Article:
K-1, billing from Herb Brownell for replacement of three porches; L-1, invoice for labor to paint three porches; M-1, invoice for materials to paint three porches;

N-1, canceled checks paying various expenses related to the replacement of three porches;

H-1, a four-page recapitulation of expenses incurred by Village for repairs;

I-1, canceled checks corresponding to the expenses itemized in H-1;

J-1, original invoices corresponding to the expenses itemized in H-1;

P-1, a list of Village employees and appellant Ruppert and dollar amounts attributed to their work in repairing construction defects;

V-1, W-1, Y-1, X-1, U-1, S-1, Z-1, R-1, and T-1, individual employee time sheets corresponding to the summary contained in P-1;

A-2, canceled checks for wages corresponding to the employee time sheets and P-1;

Q-1, a summary of "additional" repairs made during 1985, 1986, 1987, and 1988.

During offers of proof, appellant Ruppert said he did not know whether the replacement porches were built in accordance with the original specifications. He identified exhibits K-1, L-1, M-1, and N-1.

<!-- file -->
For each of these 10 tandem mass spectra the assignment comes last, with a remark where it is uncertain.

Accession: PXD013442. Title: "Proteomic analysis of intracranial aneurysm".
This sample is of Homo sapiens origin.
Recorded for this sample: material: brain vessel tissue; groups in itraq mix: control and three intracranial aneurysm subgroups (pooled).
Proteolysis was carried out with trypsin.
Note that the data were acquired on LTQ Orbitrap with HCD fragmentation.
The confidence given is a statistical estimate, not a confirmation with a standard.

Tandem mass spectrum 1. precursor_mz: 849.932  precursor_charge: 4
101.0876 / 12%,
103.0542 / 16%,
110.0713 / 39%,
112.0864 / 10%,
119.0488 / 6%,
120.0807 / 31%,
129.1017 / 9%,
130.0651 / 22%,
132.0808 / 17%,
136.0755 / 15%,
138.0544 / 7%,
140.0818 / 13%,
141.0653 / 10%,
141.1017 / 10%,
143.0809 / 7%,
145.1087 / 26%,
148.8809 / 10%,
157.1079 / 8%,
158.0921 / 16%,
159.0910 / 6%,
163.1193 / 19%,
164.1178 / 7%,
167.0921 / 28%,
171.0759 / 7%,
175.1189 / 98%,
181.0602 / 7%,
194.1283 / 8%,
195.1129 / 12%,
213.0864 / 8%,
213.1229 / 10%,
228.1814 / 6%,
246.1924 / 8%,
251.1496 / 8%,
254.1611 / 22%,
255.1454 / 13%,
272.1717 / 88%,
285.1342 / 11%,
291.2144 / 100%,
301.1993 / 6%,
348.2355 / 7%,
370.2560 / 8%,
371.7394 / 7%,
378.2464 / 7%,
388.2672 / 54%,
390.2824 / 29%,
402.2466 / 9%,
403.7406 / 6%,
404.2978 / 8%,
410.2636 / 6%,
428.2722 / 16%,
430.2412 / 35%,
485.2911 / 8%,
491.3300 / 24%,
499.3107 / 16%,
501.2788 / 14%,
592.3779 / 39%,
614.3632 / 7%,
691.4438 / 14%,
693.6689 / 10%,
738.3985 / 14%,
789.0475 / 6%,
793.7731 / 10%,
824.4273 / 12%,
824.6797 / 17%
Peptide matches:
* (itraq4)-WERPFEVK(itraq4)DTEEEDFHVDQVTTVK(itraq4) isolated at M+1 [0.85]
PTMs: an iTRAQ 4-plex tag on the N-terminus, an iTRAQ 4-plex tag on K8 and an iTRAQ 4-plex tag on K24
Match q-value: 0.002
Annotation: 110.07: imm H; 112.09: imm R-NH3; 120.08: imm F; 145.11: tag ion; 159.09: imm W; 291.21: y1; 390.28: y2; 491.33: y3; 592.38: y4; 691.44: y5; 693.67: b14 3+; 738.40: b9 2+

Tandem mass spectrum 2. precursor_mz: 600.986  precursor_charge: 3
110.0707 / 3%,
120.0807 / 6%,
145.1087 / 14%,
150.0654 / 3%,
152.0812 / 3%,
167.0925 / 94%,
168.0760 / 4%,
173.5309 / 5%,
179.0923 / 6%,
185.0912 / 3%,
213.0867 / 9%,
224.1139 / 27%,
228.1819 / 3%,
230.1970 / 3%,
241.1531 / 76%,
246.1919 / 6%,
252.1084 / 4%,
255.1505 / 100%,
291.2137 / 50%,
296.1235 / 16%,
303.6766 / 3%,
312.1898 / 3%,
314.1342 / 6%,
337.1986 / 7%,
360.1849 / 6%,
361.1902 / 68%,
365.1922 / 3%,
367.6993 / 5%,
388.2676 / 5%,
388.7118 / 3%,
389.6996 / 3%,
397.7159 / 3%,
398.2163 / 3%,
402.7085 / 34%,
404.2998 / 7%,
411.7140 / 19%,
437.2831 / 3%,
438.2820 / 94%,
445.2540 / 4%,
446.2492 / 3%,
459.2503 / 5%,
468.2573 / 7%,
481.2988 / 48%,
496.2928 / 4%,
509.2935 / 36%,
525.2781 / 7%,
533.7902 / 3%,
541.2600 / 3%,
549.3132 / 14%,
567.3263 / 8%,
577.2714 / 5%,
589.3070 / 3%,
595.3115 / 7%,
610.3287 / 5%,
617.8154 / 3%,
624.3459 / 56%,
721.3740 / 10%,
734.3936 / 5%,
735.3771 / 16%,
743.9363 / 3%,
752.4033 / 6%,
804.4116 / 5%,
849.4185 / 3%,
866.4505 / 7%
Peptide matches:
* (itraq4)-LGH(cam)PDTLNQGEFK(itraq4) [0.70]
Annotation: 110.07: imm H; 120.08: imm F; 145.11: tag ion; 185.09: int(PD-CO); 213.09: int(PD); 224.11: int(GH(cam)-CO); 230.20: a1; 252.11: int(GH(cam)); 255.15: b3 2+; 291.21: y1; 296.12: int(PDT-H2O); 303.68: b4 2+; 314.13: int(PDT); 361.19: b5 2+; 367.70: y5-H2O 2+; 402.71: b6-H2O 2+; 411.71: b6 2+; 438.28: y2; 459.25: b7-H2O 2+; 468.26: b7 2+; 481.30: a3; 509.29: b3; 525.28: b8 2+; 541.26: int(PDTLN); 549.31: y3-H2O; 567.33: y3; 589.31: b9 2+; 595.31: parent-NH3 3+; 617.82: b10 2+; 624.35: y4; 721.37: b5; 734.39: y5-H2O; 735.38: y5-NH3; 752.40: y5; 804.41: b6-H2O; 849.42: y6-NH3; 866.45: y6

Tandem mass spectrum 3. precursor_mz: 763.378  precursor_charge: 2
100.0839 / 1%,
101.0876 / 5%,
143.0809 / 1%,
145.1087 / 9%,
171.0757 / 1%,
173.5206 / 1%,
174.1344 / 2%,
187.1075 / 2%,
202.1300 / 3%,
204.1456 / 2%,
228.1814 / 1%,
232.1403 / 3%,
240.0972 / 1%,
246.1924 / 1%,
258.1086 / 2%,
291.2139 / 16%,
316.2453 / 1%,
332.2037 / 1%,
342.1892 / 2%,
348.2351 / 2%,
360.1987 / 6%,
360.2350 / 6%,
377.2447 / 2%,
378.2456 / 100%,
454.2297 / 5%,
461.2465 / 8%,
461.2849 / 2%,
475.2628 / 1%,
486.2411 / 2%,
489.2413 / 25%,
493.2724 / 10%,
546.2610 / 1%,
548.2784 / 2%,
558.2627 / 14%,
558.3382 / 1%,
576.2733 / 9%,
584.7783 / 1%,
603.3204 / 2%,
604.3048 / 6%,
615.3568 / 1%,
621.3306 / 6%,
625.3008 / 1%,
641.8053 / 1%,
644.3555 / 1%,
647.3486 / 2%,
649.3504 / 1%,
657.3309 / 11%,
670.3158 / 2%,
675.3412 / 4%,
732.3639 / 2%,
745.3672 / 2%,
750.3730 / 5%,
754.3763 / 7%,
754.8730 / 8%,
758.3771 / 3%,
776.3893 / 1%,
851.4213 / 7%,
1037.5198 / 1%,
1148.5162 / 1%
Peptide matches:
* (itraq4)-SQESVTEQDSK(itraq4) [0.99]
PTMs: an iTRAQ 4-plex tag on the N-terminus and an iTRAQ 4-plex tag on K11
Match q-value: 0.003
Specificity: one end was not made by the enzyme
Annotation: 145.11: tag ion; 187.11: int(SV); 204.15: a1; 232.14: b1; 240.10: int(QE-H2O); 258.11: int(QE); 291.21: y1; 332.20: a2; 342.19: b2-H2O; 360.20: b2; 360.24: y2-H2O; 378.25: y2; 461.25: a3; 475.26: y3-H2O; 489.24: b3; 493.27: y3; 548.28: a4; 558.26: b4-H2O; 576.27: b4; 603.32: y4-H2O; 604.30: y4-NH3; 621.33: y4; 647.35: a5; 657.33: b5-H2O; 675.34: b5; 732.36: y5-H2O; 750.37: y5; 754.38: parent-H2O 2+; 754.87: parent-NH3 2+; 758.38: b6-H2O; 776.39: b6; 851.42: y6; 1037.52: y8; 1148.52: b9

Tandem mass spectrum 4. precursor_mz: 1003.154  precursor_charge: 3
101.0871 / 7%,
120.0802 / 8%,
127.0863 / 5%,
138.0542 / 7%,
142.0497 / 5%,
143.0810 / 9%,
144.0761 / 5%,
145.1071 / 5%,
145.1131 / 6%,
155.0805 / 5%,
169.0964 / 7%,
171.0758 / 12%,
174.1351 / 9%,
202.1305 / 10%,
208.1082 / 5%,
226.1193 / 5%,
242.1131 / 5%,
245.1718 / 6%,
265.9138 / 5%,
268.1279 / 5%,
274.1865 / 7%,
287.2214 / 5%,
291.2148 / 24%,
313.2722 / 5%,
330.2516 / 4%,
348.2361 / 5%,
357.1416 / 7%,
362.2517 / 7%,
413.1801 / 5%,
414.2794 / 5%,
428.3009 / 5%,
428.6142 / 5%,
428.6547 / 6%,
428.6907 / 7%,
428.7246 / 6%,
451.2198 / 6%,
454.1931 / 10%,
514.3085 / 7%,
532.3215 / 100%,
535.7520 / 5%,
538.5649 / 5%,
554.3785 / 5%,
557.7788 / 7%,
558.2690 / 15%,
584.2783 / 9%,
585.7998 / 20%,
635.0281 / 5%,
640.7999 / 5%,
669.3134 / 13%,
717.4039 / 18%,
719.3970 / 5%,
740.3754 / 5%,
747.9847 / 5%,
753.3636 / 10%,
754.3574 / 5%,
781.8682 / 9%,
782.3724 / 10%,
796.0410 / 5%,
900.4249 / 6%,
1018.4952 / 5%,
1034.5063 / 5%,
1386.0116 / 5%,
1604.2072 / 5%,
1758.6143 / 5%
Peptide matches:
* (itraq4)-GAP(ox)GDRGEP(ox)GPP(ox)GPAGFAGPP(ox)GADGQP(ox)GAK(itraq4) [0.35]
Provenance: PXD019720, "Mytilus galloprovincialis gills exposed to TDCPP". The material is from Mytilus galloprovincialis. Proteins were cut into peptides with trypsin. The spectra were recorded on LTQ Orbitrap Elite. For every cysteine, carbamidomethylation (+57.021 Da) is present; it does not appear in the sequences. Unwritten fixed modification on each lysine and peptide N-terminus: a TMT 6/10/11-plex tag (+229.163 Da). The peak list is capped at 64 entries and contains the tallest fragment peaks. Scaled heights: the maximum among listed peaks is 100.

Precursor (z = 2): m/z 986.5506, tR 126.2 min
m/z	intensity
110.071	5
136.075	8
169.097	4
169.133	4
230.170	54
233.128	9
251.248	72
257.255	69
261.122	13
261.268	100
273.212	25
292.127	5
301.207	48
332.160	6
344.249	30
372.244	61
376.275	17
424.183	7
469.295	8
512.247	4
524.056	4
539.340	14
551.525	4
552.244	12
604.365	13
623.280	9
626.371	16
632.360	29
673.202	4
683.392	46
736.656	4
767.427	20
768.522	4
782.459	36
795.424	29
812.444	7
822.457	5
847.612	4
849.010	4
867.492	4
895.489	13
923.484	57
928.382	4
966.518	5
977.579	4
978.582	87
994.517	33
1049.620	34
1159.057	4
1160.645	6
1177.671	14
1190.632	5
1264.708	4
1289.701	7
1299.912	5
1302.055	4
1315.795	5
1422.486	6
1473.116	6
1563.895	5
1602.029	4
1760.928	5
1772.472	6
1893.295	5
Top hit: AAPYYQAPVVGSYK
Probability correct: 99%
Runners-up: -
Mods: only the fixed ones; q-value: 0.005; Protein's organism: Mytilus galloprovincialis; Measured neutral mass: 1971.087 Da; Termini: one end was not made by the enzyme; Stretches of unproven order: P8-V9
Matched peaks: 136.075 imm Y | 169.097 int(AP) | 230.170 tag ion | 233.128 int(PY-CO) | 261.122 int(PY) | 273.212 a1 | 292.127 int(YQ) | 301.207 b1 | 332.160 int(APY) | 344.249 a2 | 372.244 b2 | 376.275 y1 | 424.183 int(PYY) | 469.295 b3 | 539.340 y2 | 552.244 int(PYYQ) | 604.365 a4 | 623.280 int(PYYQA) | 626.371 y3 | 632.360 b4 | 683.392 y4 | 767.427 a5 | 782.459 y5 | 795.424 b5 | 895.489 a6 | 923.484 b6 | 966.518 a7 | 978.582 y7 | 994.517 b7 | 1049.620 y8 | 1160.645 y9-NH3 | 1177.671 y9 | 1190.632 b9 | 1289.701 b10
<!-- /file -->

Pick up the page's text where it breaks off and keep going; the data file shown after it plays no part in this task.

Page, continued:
*497 The trial court sustained Midwest's objection that these exhibits were not admissible because the replacement porches "were not built in accordance with the plans and specifications which were furnished to Midwest...." Appellant Ruppert testified that each of the remaining exhibits included costs for materials and labor to construct a deck to cover the footings of the foundation of the third apartment building which was not built.

Later in the trial, Brownell testified he did not rebuild the porches according to the original plans, but he said the only significant cost difference was his use of steel support posts rather than wood. The use of steel posts increased the cost of each porch approximately $200. During his testimony, Brownell identified Village's exhibit J-2 as his "original record of the expenses incurred" in removing the old porches and replacing them. J-2 also reflects payments by Ruppert to Brownell, and Brownell testified he was paid by Ruppert for his work. The trial court admitted exhibit J-2 into evidence. Exhibit J-2 contains the same information as contained in rejected exhibit K-1; in fact, K-1 appears to be a photocopy of J-2. After Brownell's testimony, exhibit N-1 was never re-offered by Village.